Intellectually disabled man faces sex sentence


A man who admitted two sex offences against a 13-year-old schoolgirl is be sentenced at Magistrates’ Court next week.

Senior magistrate Juan Wolffe signalled that Khayriek Woolridge, 27, would probably be sentenced to time served after he spent five months on remand.

Woolridge, from Smith’s, pleaded guilty on February 17 to two counts of committing an indecent act in front of a child aged under 14.

He performed a sex act in front of the girl on April 9 last year at a bus stop in Devonshire.

Woolridge also exposed himself to the girl, who cannot be named for legal reasons, at the same bus stop the day before.

He appeared in Magistrates’ Court on November 12 last year and denied the offences, but changed his plea and was remanded in custody.

The court heard that Woolridge suffered from an intellectual disability as well as attention deficit hyperactivity disorder, which made it difficult for him to control his impulses.

Maria Sofianos, the Crown prosecutor, said that Woolridge’s sentence should have “an aspect of rehabilitation”.

But she added that he was aware of his actions and was still at moderate risk of reoffending.

Ms Sofianos said: “It is the humble submission of the Crown that the defendant knew what he was doing was wrong.

“Notwithstanding his mental health challenges, there is no explanation that can excuse his distasteful acts.”

Ms Sofianos asked that Woolridge’s time on remand should be counted towards his sentence and that he should serve at least three years on probation.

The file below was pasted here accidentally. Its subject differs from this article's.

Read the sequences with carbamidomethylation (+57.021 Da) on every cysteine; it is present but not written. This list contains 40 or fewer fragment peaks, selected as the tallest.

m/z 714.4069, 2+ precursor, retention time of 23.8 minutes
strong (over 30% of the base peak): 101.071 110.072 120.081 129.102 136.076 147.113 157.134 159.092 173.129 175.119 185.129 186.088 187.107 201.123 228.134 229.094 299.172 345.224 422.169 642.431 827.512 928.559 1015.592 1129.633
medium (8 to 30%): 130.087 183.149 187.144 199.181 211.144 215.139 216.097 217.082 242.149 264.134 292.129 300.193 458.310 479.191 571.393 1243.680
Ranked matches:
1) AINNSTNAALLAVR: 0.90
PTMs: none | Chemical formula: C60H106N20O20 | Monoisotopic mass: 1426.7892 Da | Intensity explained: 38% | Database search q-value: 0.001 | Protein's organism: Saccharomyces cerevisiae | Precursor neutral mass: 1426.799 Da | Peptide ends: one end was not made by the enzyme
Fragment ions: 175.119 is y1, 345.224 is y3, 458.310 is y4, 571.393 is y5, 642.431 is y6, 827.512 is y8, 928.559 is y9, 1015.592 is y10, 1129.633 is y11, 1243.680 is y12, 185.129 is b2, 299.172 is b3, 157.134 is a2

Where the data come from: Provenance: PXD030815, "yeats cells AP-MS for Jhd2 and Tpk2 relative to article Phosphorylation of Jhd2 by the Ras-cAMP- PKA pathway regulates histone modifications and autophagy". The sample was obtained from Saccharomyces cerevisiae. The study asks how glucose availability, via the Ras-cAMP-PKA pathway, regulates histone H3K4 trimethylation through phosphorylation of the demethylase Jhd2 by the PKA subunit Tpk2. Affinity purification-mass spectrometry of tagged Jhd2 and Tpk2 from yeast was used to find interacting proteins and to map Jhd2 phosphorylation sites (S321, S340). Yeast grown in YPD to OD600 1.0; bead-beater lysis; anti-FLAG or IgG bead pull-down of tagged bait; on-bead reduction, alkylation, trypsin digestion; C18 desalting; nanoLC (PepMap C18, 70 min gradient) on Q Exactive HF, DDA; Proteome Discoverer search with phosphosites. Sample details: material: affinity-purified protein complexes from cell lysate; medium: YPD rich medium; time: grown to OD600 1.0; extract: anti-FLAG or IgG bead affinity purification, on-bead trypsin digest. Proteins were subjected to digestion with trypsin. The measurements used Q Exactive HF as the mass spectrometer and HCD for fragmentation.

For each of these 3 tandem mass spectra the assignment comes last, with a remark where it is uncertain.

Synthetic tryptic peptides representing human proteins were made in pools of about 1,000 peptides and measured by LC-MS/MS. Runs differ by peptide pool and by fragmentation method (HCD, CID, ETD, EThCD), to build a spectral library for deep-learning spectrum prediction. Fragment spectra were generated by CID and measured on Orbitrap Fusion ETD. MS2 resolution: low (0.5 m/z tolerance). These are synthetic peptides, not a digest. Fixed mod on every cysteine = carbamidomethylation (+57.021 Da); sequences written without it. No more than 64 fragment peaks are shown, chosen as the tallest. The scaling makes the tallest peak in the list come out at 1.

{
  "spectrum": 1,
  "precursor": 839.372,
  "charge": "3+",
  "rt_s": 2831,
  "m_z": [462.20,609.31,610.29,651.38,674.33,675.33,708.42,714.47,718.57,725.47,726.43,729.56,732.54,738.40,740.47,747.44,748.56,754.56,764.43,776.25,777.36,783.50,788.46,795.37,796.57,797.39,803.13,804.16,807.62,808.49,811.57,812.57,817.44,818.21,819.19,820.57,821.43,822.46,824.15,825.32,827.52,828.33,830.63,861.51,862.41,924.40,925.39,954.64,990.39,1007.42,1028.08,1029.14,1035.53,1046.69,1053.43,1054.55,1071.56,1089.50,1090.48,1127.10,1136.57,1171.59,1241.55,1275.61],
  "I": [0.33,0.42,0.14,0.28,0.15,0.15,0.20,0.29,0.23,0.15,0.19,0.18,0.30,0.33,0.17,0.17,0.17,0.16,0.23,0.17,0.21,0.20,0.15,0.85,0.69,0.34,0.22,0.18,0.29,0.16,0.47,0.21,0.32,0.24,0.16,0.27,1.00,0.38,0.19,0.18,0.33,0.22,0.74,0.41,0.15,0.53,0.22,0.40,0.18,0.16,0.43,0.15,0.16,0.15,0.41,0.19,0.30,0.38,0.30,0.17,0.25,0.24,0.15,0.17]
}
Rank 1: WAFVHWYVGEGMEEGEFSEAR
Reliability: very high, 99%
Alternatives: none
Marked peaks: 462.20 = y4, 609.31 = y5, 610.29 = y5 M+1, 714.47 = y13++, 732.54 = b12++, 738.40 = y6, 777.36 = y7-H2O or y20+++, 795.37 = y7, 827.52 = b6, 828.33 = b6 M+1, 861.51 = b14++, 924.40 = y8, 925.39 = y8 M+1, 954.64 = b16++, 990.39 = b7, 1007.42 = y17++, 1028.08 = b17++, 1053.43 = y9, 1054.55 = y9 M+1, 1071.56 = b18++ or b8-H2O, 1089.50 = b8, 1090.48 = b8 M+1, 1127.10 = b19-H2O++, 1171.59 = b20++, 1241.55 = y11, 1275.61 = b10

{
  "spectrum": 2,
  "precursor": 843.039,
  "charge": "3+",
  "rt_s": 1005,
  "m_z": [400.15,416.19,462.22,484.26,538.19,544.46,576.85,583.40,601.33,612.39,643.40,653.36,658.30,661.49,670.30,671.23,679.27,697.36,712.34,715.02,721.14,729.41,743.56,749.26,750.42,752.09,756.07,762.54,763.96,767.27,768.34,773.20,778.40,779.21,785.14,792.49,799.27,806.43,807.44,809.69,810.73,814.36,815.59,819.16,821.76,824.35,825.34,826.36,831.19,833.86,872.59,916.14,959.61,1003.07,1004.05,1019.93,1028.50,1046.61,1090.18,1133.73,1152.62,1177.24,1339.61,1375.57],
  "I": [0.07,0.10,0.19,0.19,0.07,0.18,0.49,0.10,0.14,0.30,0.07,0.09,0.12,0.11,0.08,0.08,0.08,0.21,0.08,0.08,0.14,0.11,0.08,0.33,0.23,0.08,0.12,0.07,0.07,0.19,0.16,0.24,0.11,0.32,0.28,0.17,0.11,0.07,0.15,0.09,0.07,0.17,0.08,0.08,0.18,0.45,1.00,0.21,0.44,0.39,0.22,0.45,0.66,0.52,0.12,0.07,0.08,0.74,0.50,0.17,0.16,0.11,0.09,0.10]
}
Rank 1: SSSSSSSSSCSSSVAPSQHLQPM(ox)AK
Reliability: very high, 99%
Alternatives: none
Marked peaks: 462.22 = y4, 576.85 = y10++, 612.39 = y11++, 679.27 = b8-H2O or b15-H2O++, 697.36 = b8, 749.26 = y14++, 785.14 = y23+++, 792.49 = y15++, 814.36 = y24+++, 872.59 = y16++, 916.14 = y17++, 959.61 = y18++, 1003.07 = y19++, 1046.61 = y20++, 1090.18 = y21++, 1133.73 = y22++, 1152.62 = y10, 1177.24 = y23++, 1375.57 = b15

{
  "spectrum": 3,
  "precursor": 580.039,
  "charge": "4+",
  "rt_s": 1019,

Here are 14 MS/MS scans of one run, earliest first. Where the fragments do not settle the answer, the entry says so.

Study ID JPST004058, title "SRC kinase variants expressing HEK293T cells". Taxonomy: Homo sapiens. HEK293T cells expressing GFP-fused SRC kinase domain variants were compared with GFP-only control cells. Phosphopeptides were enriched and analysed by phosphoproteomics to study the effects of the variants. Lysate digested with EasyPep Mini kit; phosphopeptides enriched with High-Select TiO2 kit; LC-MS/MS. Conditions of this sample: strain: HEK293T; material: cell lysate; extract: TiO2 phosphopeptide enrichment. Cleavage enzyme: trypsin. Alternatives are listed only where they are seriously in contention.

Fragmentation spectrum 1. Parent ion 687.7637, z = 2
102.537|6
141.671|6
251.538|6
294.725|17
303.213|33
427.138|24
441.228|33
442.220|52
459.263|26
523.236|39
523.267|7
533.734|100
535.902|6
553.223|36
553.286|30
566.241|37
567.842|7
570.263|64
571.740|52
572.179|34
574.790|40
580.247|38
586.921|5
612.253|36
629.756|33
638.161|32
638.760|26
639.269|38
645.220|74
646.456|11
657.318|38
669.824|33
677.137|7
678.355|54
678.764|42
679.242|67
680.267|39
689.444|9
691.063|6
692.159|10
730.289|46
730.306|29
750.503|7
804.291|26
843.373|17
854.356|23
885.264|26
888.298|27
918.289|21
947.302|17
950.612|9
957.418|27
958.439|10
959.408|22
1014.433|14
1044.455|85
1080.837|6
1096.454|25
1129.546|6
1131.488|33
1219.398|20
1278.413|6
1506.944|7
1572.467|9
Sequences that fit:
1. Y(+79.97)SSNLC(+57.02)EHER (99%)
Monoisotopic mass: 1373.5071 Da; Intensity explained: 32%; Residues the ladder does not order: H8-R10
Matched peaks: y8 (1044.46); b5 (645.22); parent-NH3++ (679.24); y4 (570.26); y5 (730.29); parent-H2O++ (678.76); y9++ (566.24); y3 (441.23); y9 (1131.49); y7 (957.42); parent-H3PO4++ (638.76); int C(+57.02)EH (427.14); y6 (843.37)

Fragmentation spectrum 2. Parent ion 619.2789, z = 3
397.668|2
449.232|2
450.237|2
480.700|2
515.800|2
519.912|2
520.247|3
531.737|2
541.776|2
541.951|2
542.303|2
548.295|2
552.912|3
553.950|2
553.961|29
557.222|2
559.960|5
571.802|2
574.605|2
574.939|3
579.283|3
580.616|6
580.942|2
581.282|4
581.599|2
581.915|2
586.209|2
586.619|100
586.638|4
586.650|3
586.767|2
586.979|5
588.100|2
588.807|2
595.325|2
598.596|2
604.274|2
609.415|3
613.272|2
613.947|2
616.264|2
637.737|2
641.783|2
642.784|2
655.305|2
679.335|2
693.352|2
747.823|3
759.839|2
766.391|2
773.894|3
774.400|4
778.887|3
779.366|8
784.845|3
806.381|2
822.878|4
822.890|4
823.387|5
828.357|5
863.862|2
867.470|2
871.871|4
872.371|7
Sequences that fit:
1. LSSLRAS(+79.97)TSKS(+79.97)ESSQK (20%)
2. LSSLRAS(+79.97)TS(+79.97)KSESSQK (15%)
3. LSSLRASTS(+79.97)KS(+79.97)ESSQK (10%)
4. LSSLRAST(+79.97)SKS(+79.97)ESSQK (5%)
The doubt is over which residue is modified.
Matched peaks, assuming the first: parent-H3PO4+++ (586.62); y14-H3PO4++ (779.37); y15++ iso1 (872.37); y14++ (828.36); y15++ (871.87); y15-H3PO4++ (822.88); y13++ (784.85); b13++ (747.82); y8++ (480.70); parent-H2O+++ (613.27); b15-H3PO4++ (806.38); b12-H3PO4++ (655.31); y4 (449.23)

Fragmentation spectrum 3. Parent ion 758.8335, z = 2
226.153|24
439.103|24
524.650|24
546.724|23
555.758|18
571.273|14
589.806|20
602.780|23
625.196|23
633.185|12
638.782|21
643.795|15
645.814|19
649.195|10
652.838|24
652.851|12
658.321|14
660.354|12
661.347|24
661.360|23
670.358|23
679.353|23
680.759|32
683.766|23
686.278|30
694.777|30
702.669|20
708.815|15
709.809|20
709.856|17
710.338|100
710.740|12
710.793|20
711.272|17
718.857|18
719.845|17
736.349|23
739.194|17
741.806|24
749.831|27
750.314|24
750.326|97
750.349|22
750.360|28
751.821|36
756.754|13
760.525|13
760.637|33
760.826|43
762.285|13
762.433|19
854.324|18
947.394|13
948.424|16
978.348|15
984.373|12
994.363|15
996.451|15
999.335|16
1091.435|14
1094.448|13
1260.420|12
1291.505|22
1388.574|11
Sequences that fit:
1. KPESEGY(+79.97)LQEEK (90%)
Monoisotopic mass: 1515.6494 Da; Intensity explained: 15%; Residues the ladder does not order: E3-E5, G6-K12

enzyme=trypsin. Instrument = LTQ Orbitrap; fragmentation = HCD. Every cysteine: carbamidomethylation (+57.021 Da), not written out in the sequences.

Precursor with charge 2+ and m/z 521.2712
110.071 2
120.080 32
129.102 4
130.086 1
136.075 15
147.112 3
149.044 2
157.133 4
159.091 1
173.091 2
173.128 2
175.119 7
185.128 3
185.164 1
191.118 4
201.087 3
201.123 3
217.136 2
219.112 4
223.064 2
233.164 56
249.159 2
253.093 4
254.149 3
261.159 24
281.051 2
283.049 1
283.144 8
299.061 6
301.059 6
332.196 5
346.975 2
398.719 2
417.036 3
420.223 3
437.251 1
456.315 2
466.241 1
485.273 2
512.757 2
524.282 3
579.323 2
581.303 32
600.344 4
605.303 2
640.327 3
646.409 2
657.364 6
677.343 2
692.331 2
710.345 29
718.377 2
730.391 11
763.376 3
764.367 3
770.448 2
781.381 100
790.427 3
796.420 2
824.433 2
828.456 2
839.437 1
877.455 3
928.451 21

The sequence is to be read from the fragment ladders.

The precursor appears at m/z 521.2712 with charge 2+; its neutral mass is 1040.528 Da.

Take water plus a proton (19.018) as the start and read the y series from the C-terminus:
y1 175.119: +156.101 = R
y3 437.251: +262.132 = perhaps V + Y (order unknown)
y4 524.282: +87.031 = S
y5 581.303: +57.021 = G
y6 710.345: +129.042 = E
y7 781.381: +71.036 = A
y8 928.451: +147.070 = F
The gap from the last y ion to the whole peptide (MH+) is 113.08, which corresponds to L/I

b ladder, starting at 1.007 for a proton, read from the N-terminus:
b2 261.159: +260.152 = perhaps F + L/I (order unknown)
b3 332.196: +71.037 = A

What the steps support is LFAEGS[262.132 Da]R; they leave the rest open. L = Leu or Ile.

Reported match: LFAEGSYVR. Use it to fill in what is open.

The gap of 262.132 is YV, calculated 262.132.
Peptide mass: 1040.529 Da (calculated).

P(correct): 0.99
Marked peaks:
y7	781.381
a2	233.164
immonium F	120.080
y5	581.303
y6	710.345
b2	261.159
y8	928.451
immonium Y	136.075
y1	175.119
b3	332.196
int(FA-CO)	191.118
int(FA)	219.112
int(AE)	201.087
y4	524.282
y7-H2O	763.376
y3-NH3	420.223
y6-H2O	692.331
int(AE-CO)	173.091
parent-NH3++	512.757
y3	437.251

She also asked that his name be added to the sex offender registry.

Elizabeth Christopher, for the defence, said that a sex offender registry listing would be too harsh given Woolridge’s problems.

She asked the court: “It looks like he’s going to be in care, effectively, for the rest of his life — do we really need to have him on a sexual offender’s registry under those circumstances?

“Is that realistically going to happen? Do we really need to impose that judgment?”

Ms Christopher added: “To me, he’s like a child who, in these circumstances, does accept that he did wrong.

“Is he nuanced enough to get exactly what makes it so egregious? No, he doesn’t.

“But those are things that are going to be worked on and I just don’t think that he should be punished for that.”

Ms Christopher said that Woolridge should be sent to Mental Health Court to seek treatment.

Mr Wolffe adjourned the case until Wednesday.

It is The Royal Gazette’s policy not to allow comments on stories regarding court cases. As we are legally liable for any libellous or defamatory comments made on our website, this move is for our protection as well as that of our readers.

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